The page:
This is the moment that Jack Grealish and Martin Boyle exchanged jerseys after England took on Australia last night.

Gareth Southgate's men hosted the Aussies at Wembley on Friday evening in an international friendly. It was the first time the teams had met since 2016.

Ollie Watkins' second-half goal was enough to separate the teams as despite an impressive effort from Graham Arnold's side, they came up short against the Three Lions. 

Hibernian winger Boyle was one of various Scottish-based players involved for Australia.

He played alongside Hearts defender Kye Rowles and St Mirren duo Ryan Strain and Keanu Baccus.

Boyle's Hibs teammate Lewis Miller came off the bench to replace Strain to win his first cap for his country.

After the match, footage emerged showing Boyle approaching Manchester City attacker Grealish to get his shirt in the tunnel at Wembley.

The Australia national team's social media team managed to capture the moment on camera.

And in their clip posted on X, Boyle was clearly caught off guard when it became apparent that Grealish wanted his top in return.

Grealish is seen handing his worn shirt over to the Scottish-born Aussie international as the 30-year-old gratefully receives it.

Clearly rather surprised at the request, Boyle then gave his to Grealish after the Englishman asked: "Can I have yours?"

The players shook hands and hugged after the embrace. Strain could be seen talking with James Maddison in the background of the clip.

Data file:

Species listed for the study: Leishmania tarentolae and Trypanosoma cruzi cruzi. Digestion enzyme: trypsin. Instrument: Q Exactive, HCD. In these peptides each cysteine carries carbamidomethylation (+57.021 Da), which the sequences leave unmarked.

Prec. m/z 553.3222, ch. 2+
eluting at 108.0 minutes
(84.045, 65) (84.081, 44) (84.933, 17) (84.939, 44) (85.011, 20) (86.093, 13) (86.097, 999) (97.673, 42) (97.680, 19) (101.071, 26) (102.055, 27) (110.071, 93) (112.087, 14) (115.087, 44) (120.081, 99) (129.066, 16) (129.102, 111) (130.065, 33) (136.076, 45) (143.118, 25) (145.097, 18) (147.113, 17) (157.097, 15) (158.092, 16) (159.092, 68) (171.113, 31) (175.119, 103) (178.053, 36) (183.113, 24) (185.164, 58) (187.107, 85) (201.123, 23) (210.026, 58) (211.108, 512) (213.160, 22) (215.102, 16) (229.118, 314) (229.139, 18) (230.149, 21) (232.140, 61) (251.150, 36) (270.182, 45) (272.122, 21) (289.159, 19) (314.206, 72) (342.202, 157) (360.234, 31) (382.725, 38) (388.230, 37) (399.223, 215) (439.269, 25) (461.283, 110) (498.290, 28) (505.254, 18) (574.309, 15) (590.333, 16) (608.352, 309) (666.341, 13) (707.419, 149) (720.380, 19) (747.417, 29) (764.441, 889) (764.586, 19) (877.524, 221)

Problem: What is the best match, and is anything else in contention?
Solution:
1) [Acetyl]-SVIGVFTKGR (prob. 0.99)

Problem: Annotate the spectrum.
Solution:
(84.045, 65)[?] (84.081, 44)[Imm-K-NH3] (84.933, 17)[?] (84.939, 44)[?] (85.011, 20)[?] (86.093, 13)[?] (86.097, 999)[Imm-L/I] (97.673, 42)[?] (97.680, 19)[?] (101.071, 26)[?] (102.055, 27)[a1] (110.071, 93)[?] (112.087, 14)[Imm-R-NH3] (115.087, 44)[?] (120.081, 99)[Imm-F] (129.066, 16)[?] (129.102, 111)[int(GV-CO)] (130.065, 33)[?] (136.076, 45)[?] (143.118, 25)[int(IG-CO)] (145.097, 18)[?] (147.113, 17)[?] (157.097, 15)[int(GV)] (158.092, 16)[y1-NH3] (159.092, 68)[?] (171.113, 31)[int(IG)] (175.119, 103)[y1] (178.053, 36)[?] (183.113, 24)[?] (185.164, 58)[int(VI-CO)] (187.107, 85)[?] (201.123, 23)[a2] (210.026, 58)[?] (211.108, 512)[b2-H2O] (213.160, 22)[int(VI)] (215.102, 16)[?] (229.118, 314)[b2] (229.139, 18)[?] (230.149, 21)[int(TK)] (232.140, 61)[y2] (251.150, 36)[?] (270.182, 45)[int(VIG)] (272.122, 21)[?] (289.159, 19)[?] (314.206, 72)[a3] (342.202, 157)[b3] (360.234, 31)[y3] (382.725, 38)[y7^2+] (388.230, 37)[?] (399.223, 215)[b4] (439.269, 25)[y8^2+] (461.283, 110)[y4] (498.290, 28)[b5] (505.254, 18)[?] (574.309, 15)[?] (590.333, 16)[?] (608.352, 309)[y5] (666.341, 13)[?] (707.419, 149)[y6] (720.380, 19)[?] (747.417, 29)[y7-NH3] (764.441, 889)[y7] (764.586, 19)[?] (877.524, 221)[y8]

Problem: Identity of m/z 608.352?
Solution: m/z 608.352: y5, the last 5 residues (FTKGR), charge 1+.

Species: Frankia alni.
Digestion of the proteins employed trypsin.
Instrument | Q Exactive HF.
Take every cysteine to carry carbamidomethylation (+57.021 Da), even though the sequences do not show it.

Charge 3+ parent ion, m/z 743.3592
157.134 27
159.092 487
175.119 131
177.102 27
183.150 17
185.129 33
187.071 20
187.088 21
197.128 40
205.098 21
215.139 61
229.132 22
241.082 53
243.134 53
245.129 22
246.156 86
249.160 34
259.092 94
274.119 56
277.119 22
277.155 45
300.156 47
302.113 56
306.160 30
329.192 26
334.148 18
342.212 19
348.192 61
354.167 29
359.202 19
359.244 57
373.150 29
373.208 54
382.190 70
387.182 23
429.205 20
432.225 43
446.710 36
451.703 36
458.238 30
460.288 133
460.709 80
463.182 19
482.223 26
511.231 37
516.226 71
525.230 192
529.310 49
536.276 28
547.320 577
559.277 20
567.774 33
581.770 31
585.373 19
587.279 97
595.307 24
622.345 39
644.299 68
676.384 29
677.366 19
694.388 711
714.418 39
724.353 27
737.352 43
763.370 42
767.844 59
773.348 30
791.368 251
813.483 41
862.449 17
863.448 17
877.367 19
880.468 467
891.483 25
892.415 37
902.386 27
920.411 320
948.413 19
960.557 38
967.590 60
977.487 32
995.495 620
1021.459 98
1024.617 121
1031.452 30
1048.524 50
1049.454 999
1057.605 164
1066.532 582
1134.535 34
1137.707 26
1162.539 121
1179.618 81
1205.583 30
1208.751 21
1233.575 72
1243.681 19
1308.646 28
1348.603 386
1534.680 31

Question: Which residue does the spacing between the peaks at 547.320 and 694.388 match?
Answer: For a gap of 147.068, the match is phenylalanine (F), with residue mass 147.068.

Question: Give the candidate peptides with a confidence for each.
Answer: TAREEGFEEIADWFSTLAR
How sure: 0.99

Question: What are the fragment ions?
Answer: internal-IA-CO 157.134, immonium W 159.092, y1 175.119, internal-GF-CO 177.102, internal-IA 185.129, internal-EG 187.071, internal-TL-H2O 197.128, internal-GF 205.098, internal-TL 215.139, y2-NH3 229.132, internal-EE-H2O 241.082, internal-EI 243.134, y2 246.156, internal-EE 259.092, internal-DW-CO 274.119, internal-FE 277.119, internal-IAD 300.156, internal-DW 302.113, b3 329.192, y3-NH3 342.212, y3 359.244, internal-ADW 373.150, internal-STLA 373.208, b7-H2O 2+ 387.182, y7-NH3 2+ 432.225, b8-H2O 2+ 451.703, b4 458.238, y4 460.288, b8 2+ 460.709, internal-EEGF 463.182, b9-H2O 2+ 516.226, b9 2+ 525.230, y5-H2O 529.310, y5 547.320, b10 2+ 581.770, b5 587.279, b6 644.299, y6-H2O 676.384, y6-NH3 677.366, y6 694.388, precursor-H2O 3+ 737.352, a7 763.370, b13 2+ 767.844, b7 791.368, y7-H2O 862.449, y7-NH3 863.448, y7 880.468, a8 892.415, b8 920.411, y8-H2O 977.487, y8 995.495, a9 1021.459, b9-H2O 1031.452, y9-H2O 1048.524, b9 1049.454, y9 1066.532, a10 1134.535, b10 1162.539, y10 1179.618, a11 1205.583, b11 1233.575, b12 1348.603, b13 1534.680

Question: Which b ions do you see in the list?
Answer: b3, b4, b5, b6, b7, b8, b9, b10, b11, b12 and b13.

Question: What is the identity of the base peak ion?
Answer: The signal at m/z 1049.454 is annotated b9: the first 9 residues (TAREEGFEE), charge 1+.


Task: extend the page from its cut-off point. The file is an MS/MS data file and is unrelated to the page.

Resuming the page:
READ MORE: Watch as Ange Postecoglou delivers amazing Australia speech

Former Celtic manager Ange Postecoglou delivered an inspirational speech to the Aussie players two days prior to the game at their London hotel. 

Referring to Hiddink, the current Spurs boss said: "Be grateful to the great man for the difference he made to Australian football. It took us a long time to get there, to a World Cup. 

"That was a big moment because a lot of these guys were just little boys and they got inspired by that. We used to talk about it a lot - that made a difference to their careers. 

"That's a message to you guys. You're playing for yourselves but the impact you can have on future generations, playing at a stadium like that, make an impact. It's not just for you, there's going to be a little boy or girl looks at that and go, 'One day that's going to be me'.

"That's the power you guys have when you represent your country. Different from your club football."